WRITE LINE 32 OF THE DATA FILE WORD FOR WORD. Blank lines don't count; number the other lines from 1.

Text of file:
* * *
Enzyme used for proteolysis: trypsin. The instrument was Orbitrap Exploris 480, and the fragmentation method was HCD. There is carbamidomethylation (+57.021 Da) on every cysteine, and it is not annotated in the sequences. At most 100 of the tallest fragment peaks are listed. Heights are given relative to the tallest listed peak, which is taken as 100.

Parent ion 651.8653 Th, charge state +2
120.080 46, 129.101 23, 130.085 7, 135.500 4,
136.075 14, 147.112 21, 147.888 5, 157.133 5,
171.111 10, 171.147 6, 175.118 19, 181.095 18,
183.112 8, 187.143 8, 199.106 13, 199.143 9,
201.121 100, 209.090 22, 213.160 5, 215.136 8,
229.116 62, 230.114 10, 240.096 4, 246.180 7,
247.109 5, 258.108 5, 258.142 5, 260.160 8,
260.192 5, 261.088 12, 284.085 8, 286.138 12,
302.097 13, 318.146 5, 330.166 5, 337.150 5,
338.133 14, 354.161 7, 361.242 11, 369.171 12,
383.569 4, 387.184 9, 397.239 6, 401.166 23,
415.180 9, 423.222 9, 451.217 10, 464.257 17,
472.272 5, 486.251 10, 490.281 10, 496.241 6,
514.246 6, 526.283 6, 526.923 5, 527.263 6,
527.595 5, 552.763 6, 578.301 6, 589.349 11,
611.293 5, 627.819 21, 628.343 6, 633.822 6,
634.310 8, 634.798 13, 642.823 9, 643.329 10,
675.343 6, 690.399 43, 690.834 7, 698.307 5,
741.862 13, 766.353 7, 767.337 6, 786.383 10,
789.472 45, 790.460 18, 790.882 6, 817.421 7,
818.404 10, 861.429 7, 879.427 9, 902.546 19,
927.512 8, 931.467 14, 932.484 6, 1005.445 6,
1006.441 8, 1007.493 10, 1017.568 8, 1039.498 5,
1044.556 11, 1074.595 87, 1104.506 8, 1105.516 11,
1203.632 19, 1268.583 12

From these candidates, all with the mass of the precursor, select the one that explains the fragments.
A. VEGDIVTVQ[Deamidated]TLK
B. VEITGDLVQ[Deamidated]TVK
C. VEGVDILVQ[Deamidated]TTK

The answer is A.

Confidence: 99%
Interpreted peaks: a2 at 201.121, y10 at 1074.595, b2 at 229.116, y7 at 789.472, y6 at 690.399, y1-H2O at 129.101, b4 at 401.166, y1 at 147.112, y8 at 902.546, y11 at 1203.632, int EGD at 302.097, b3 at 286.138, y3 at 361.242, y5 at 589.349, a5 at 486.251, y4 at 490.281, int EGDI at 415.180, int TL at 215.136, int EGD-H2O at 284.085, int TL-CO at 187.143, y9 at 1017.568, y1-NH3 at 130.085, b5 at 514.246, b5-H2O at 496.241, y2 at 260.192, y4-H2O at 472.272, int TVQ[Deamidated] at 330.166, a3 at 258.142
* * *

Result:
The answer is A.